A little talky toward the end, but a tasty chiller-thriller for all fans of macabre twists and Unfortunate...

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SKARY CHILDRIN AND THE CAROUSEL OF SORROW

Delectably horrific doings in a cursed small town make reluctant allies of four bullied children.

The pall of fear and suspicion that hangs over Pernicious Valley in the wake of a magical storm 12 years before (“My grandfather says that’s why they cremate people now. ‘Cuz of the zombies”) is thickening even further as people have begun to mysteriously go missing. At the same time, a hungry little carousel has appeared in the local woods, a seemingly friendly candy man has opened a kiosk in town and a tall, sinister figure with obviously evil intentions has taken to slipping in and out of view. Gradually putting aside their personal miseries, a trio of despised students from dreadful Madame Gertrude’s School for Girls—Adelaide, keen of senses and wolfish of features; tough-talking, super strong Maggie; and shy Beatrice, talker to ghosts and daughter of itinerant celebrity morticians—join forces with Steffen, neglected son of a school cook, to winkle out the ugly connections between these goings-on. Creator of a series of Edward Gorey–like animated short films, Towell tucks violent tempests, maggoty slime, hideous transformations, nightmares, sudden terrors and like atmosphere-building elements into a rousingly melodramatic literary debut.

A little talky toward the end, but a tasty chiller-thriller for all fans of macabre twists and Unfortunate Events. (Melodrama. 10-13)

Pub Date: Aug. 23, 2011

ISBN: 978-0-375-86859-7

Page Count: 272

Publisher: Knopf

Review Posted Online: May 20, 2011

Kirkus Reviews Issue: June 1, 2011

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There’s nothing exceptional here, but the otherworldly elements and headlong pacing will sweep readers along.

HENRY HUNTER AND THE CURSED PIRATES

From the Henry Hunter series , Vol. 2

In a second brush with the supernatural (following Henry Hunter and the Beast of Snagov, 2016), brainy young sleuth Henry and his faithful chronicler, Adolphus, are kidnapped by undead pirates. Yo ho ho!

News that a friend’s parents have vanished on a cruise in the Caribbean prompts the dapper kid detective (looking ever natty in suit, tie, and fedora in Tankard’s lavishly detailed drawings) to take a quick sabbatical from St. Grimbold’s School for Extraordinary Boys and fly to Barbados to investigate. Hardly has he begun than an ectoplasmic tentacle grabs him and his sidekick, Dolf—depositing both aboard the spectral ship of Blackbeard himself. The legendary pirate is still around courtesy of a curse laid on a certain bit of booty and, since ghosts can’t hold shovels, bent on collecting hapless tourists to dig up buried treasure. Matthews enthusiastically chucks bits of pirate lore, along with the odd skeleton, map, and treasure chest, into the enterprise, and for additional atmosphere, the illustrator strews margins and corners with bugs, fish, stormy seas, and nautical jetsam. Aside from a “Rastafarian” guide, the entire cast, living and otherwise, is evidently white (and, with one minor exception, male). By the end, the curse is broken, the pirates gone, the captives rescued, and Henry himself mysteriously vanished in the wake of an encounter with merpeople. Stay tuned.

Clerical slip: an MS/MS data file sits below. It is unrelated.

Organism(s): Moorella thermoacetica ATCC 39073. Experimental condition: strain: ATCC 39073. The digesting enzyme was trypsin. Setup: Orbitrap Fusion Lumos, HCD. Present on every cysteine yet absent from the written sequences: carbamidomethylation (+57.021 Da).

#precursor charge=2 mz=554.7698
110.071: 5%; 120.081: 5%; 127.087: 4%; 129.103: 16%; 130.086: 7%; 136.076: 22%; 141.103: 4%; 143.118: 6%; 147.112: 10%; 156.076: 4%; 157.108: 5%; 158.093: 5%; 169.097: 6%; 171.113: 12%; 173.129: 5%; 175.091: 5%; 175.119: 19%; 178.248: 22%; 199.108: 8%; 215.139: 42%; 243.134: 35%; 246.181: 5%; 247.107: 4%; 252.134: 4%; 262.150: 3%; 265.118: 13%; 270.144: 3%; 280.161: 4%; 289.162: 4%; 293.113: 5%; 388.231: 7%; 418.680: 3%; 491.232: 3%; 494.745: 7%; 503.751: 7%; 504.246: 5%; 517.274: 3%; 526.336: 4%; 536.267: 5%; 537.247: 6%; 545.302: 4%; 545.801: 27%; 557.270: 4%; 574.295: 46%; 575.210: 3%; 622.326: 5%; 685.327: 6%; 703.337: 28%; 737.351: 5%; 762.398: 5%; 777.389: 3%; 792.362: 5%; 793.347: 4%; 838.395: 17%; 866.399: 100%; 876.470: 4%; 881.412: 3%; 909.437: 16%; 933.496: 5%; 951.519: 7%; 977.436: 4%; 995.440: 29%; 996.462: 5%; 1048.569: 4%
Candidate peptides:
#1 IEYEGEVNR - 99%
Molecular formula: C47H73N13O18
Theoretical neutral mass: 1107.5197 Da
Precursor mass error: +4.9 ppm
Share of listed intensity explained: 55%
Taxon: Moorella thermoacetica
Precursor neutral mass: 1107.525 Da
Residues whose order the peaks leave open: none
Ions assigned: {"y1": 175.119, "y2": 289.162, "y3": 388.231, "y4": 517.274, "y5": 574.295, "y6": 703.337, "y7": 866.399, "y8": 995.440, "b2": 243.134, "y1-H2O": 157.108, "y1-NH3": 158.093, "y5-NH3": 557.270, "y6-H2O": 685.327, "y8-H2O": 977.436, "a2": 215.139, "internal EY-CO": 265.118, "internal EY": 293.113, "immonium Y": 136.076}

There’s nothing exceptional here, but the otherworldly elements and headlong pacing will sweep readers along. (Fantasy/mystery. 10-12)

Pub Date: March 7, 2017

ISBN: 978-1-51071-039-9

Page Count: 240

Publisher: Sky Pony Press

Review Posted Online: Dec. 21, 2016

Kirkus Reviews Issue: Jan. 15, 2017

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No genre trope is left in the basket, making the result more a crazy quilt than a free-standing series opener.

A DARK INHERITANCE

From the UFiles series , Vol. 1

This admixture of suspicious deaths, ghosts, shifting realities, weird science, teen issues, family issues, secret organizations and unexplained events in a British town will all, no doubt, come clear in future episodes.

As the story opens, Michael suddenly develops the ability to read a suicidal dog’s intentions and teleport himself a short distance to rescue it. After this remarkable occurrence, he is forcibly inducted into a group called UNexplained Incidents, Cryptic Occurrences, Relative Nontemporal Events by the sinister, inhumanly strong Amadeus Klimt and his hot, surly, butt-kicking assistant Chantelle. Learning that he can alter events by “imagineering” himself into alternate universes, Michael squeaks past multiple murder attempts while stumbling through a nightmarish mystery. This involves moody goth schoolmate Freya and Rafferty, the killed (but not gone, thanks to “cellular memory”) former owner of both the dog and Freya’s transplanted heart. For comic relief, d’Lacey adds a younger but smarter sister to expedite Michael’s relations with the opposite sex. He also chucks in strange revelations about their long-missing father, a luridly icky science lab scene, dragons, unicorns, UFOs (possibly), a melodramatic climax featuring literal cliffhanging and several encounters with dead teens.

No genre trope is left in the basket, making the result more a crazy quilt than a free-standing series opener. (Fantasy/science fiction. 11-13)

Pub Date: May 27, 2014

ISBN: 978-0-545-60876-3

Page Count: 304

Publisher: Scholastic

Review Posted Online: Feb. 26, 2014

Kirkus Reviews Issue: March 15, 2014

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